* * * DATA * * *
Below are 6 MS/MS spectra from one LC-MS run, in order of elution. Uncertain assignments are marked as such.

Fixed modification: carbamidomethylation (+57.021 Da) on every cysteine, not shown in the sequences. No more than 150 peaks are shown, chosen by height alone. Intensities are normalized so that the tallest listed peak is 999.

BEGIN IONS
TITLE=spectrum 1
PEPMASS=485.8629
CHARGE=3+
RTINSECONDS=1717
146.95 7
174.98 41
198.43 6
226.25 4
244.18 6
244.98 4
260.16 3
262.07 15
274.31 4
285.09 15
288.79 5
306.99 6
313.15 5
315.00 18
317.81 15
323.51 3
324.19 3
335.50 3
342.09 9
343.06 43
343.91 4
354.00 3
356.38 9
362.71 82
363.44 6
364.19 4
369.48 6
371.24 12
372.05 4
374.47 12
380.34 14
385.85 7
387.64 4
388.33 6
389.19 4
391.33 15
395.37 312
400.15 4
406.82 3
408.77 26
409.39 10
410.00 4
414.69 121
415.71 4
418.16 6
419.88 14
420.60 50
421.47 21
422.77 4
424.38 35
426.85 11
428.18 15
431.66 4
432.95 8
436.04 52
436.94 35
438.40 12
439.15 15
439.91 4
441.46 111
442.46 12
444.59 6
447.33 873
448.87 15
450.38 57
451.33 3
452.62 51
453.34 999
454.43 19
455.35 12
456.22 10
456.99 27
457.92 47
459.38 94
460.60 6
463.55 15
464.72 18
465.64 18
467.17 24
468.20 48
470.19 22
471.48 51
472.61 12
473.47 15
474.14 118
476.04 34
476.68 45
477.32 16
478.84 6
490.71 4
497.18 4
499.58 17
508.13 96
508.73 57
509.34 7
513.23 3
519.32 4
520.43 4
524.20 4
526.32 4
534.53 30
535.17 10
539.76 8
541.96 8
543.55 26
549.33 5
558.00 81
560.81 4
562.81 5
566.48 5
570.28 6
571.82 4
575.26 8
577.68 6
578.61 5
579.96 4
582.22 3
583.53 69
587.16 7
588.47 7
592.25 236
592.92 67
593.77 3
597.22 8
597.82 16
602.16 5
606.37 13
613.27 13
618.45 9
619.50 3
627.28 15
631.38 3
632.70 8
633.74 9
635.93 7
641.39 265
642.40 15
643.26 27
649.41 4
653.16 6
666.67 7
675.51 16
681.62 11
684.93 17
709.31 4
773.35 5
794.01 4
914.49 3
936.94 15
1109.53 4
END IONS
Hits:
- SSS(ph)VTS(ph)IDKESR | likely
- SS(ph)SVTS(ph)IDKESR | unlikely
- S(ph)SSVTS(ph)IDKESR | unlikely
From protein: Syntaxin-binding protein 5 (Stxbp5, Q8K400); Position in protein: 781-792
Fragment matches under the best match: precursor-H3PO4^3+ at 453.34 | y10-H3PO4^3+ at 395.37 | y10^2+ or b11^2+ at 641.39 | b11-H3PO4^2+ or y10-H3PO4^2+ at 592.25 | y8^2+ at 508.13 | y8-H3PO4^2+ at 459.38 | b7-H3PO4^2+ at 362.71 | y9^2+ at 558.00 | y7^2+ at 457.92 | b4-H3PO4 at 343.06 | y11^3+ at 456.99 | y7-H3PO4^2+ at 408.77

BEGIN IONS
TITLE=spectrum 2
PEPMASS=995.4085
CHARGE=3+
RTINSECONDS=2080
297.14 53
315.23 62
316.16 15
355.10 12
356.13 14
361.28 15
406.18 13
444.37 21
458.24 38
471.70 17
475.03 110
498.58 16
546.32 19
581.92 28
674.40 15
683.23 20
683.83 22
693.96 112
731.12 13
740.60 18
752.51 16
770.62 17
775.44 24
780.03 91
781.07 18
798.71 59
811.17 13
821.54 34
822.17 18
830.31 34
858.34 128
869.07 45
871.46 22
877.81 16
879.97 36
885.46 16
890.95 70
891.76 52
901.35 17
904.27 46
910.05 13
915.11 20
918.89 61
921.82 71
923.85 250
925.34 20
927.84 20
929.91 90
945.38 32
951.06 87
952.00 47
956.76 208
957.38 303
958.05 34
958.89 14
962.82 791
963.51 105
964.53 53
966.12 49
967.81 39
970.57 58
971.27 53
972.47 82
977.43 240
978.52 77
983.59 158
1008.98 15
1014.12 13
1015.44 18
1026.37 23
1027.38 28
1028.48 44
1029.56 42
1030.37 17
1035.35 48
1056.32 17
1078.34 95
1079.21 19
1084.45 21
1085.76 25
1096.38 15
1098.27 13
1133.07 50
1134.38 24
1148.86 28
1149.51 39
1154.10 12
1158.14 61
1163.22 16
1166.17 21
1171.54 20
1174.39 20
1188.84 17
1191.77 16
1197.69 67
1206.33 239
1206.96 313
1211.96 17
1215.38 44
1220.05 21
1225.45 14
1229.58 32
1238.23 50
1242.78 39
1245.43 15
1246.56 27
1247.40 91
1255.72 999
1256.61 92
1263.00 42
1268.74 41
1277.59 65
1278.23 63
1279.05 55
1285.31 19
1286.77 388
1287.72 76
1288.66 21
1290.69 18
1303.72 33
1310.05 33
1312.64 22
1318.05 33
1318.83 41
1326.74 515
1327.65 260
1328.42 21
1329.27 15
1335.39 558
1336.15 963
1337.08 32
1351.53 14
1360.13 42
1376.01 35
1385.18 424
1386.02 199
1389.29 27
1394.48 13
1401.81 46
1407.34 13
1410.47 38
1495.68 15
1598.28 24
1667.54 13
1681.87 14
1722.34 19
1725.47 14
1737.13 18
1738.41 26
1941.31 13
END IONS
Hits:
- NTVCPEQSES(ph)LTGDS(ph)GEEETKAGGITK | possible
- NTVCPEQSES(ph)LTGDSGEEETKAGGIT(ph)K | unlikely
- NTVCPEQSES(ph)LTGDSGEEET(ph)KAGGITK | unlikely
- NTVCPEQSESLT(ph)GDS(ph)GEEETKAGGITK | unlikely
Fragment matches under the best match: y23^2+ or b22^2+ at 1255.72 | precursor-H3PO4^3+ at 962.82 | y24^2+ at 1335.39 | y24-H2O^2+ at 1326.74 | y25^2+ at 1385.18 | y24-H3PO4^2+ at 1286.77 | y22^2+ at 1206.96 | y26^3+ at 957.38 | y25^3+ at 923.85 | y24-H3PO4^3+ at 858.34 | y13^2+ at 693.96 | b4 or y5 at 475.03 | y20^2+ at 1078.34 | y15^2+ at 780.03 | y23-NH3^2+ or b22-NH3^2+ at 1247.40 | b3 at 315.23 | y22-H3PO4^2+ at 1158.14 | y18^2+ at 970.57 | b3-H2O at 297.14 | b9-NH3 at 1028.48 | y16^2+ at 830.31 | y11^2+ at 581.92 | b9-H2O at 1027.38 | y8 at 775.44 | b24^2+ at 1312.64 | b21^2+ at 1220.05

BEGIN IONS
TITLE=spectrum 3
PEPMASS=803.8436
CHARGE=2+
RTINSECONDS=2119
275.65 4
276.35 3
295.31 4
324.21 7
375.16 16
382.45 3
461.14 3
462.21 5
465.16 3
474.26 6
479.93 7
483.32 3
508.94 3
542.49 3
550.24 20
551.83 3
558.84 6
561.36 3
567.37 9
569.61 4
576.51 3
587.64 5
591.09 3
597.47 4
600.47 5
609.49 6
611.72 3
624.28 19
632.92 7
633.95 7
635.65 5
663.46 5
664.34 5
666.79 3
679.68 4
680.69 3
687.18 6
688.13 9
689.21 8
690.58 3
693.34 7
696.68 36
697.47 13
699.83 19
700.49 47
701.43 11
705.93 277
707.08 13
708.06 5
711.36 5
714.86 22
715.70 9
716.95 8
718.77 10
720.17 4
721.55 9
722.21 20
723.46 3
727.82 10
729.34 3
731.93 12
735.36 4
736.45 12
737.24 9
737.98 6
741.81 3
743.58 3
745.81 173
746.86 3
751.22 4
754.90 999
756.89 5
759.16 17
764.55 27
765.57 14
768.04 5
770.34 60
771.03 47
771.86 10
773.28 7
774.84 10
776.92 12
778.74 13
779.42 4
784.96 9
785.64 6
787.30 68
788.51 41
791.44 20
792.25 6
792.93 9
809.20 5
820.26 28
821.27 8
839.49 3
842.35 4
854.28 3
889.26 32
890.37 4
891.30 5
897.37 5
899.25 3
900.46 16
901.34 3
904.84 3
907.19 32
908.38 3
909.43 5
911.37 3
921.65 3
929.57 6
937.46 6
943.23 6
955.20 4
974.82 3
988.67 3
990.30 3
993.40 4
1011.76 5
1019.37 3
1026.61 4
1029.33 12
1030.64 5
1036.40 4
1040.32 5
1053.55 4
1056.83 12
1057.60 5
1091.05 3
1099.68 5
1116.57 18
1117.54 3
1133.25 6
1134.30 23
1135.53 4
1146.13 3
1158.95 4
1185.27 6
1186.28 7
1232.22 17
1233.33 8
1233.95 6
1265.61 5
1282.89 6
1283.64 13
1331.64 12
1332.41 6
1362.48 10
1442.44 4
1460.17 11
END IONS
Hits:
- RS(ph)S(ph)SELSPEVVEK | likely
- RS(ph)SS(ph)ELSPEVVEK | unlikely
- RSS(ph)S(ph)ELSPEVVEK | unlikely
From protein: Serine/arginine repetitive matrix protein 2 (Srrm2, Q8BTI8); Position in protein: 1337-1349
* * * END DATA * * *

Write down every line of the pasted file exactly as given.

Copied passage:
Below are 6 MS/MS spectra from one LC-MS run, in order of elution. Uncertain assignments are marked as such.

Fixed modification: carbamidomethylation (+57.021 Da) on every cysteine, not shown in the sequences. No more than 150 peaks are shown, chosen by height alone. Intensities are normalized so that the tallest listed peak is 999.

BEGIN IONS
TITLE=spectrum 1
PEPMASS=485.8629
CHARGE=3+
RTINSECONDS=1717
146.95 7
174.98 41
198.43 6
226.25 4
244.18 6
244.98 4
260.16 3
262.07 15
274.31 4
285.09 15
288.79 5
306.99 6
313.15 5
315.00 18
317.81 15
323.51 3
324.19 3
335.50 3
342.09 9
343.06 43
343.91 4
354.00 3
356.38 9
362.71 82
363.44 6
364.19 4
369.48 6
371.24 12
372.05 4
374.47 12
380.34 14
385.85 7
387.64 4
388.33 6
389.19 4
391.33 15
395.37 312
400.15 4
406.82 3
408.77 26
409.39 10
410.00 4
414.69 121
415.71 4
418.16 6
419.88 14
420.60 50
421.47 21
422.77 4
424.38 35
426.85 11
428.18 15
431.66 4
432.95 8
436.04 52
436.94 35
438.40 12
439.15 15
439.91 4
441.46 111
442.46 12
444.59 6
447.33 873
448.87 15
450.38 57
451.33 3
452.62 51
453.34 999
454.43 19
455.35 12
456.22 10
456.99 27
457.92 47
459.38 94
460.60 6
463.55 15
464.72 18
465.64 18
467.17 24
468.20 48
470.19 22
471.48 51
472.61 12
473.47 15
474.14 118
476.04 34
476.68 45
477.32 16
478.84 6
490.71 4
497.18 4
499.58 17
508.13 96
508.73 57
509.34 7
513.23 3
519.32 4
520.43 4
524.20 4
526.32 4
534.53 30
535.17 10
539.76 8
541.96 8
543.55 26
549.33 5
558.00 81
560.81 4
562.81 5
566.48 5
570.28 6
571.82 4
575.26 8
577.68 6
578.61 5
579.96 4
582.22 3
583.53 69
587.16 7
588.47 7
592.25 236
592.92 67
593.77 3
597.22 8
597.82 16
602.16 5
606.37 13
613.27 13
618.45 9
619.50 3
627.28 15
631.38 3
632.70 8
633.74 9
635.93 7
641.39 265
642.40 15
643.26 27
649.41 4
653.16 6
666.67 7
675.51 16
681.62 11
684.93 17
709.31 4
773.35 5
794.01 4
914.49 3
936.94 15
1109.53 4
END IONS
Hits:
- SSS(ph)VTS(ph)IDKESR | likely
- SS(ph)SVTS(ph)IDKESR | unlikely
- S(ph)SSVTS(ph)IDKESR | unlikely
From protein: Syntaxin-binding protein 5 (Stxbp5, Q8K400); Position in protein: 781-792
Fragment matches under the best match: precursor-H3PO4^3+ at 453.34 | y10-H3PO4^3+ at 395.37 | y10^2+ or b11^2+ at 641.39 | b11-H3PO4^2+ or y10-H3PO4^2+ at 592.25 | y8^2+ at 508.13 | y8-H3PO4^2+ at 459.38 | b7-H3PO4^2+ at 362.71 | y9^2+ at 558.00 | y7^2+ at 457.92 | b4-H3PO4 at 343.06 | y11^3+ at 456.99 | y7-H3PO4^2+ at 408.77

BEGIN IONS
TITLE=spectrum 2
PEPMASS=995.4085
CHARGE=3+
RTINSECONDS=2080
297.14 53
315.23 62
316.16 15
355.10 12
356.13 14
361.28 15
406.18 13
444.37 21
458.24 38
471.70 17
475.03 110
498.58 16
546.32 19
581.92 28
674.40 15
683.23 20
683.83 22
693.96 112
731.12 13
740.60 18
752.51 16
770.62 17
775.44 24
780.03 91
781.07 18
798.71 59
811.17 13
821.54 34
822.17 18
830.31 34
858.34 128
869.07 45
871.46 22
877.81 16
879.97 36
885.46 16
890.95 70
891.76 52
901.35 17
904.27 46
910.05 13
915.11 20
918.89 61
921.82 71
923.85 250
925.34 20
927.84 20
929.91 90
945.38 32
951.06 87
952.00 47
956.76 208
957.38 303
958.05 34
958.89 14
962.82 791
963.51 105
964.53 53
966.12 49
967.81 39
970.57 58
971.27 53
972.47 82
977.43 240
978.52 77
983.59 158
1008.98 15
1014.12 13
1015.44 18
1026.37 23
1027.38 28
1028.48 44
1029.56 42
1030.37 17
1035.35 48
1056.32 17
1078.34 95
1079.21 19
1084.45 21
1085.76 25
1096.38 15
1098.27 13
1133.07 50
1134.38 24
1148.86 28
1149.51 39
1154.10 12
1158.14 61
1163.22 16
1166.17 21
1171.54 20
1174.39 20
1188.84 17
1191.77 16
1197.69 67
1206.33 239
1206.96 313
1211.96 17
1215.38 44
1220.05 21
1225.45 14
1229.58 32
1238.23 50
1242.78 39
1245.43 15
1246.56 27
1247.40 91
1255.72 999
1256.61 92
1263.00 42
1268.74 41
1277.59 65
1278.23 63
1279.05 55
1285.31 19
1286.77 388
1287.72 76
1288.66 21
1290.69 18
1303.72 33
1310.05 33
1312.64 22
1318.05 33
1318.83 41
1326.74 515
1327.65 260
1328.42 21
1329.27 15
1335.39 558
1336.15 963
1337.08 32
1351.53 14
1360.13 42
1376.01 35
1385.18 424
1386.02 199
1389.29 27
1394.48 13
1401.81 46
1407.34 13
1410.47 38
1495.68 15
1598.28 24
1667.54 13
1681.87 14
1722.34 19
1725.47 14
1737.13 18
1738.41 26
1941.31 13
END IONS
Hits:
- NTVCPEQSES(ph)LTGDS(ph)GEEETKAGGITK | possible
- NTVCPEQSES(ph)LTGDSGEEETKAGGIT(ph)K | unlikely
- NTVCPEQSES(ph)LTGDSGEEET(ph)KAGGITK | unlikely
- NTVCPEQSESLT(ph)GDS(ph)GEEETKAGGITK | unlikely
Fragment matches under the best match: y23^2+ or b22^2+ at 1255.72 | precursor-H3PO4^3+ at 962.82 | y24^2+ at 1335.39 | y24-H2O^2+ at 1326.74 | y25^2+ at 1385.18 | y24-H3PO4^2+ at 1286.77 | y22^2+ at 1206.96 | y26^3+ at 957.38 | y25^3+ at 923.85 | y24-H3PO4^3+ at 858.34 | y13^2+ at 693.96 | b4 or y5 at 475.03 | y20^2+ at 1078.34 | y15^2+ at 780.03 | y23-NH3^2+ or b22-NH3^2+ at 1247.40 | b3 at 315.23 | y22-H3PO4^2+ at 1158.14 | y18^2+ at 970.57 | b3-H2O at 297.14 | b9-NH3 at 1028.48 | y16^2+ at 830.31 | y11^2+ at 581.92 | b9-H2O at 1027.38 | y8 at 775.44 | b24^2+ at 1312.64 | b21^2+ at 1220.05

BEGIN IONS
TITLE=spectrum 3
PEPMASS=803.8436
CHARGE=2+
RTINSECONDS=2119
275.65 4
276.35 3
295.31 4
324.21 7
375.16 16
382.45 3
461.14 3
462.21 5
465.16 3
474.26 6
479.93 7
483.32 3
508.94 3
542.49 3
550.24 20
551.83 3
558.84 6
561.36 3
567.37 9
569.61 4
576.51 3
587.64 5
591.09 3
597.47 4
600.47 5
609.49 6
611.72 3
624.28 19
632.92 7
633.95 7
635.65 5
663.46 5
664.34 5
666.79 3
679.68 4
680.69 3
687.18 6
688.13 9
689.21 8
690.58 3
693.34 7
696.68 36
697.47 13
699.83 19
700.49 47
701.43 11
705.93 277
707.08 13
708.06 5
711.36 5
714.86 22
715.70 9
716.95 8
718.77 10
720.17 4
721.55 9
722.21 20
723.46 3
727.82 10
729.34 3
731.93 12
735.36 4
736.45 12
737.24 9
737.98 6
741.81 3
743.58 3
745.81 173
746.86 3
751.22 4
754.90 999
756.89 5
759.16 17
764.55 27
765.57 14
768.04 5
770.34 60
771.03 47
771.86 10
773.28 7
774.84 10
776.92 12
778.74 13
779.42 4
784.96 9
785.64 6
787.30 68
788.51 41
791.44 20
792.25 6
792.93 9
809.20 5
820.26 28
821.27 8
839.49 3
842.35 4
854.28 3
889.26 32
890.37 4
891.30 5
897.37 5
899.25 3
900.46 16
901.34 3
904.84 3
907.19 32
908.38 3
909.43 5
911.37 3
921.65 3
929.57 6
937.46 6
943.23 6
955.20 4
974.82 3
988.67 3
990.30 3
993.40 4
1011.76 5
1019.37 3
1026.61 4
1029.33 12
1030.64 5
1036.40 4
1040.32 5
1053.55 4
1056.83 12
1057.60 5
1091.05 3
1099.68 5
1116.57 18
1117.54 3
1133.25 6
1134.30 23
1135.53 4
1146.13 3
1158.95 4
1185.27 6
1186.28 7
1232.22 17
1233.33 8
1233.95 6
1265.61 5
1282.89 6
1283.64 13
1331.64 12
1332.41 6
1362.48 10
1442.44 4
1460.17 11
END IONS
Hits:
- RS(ph)S(ph)SELSPEVVEK | likely
- RS(ph)SS(ph)ELSPEVVEK | unlikely
- RSS(ph)S(ph)ELSPEVVEK | unlikely
From protein: Serine/arginine repetitive matrix protein 2 (Srrm2, Q8BTI8); Position in protein: 1337-1349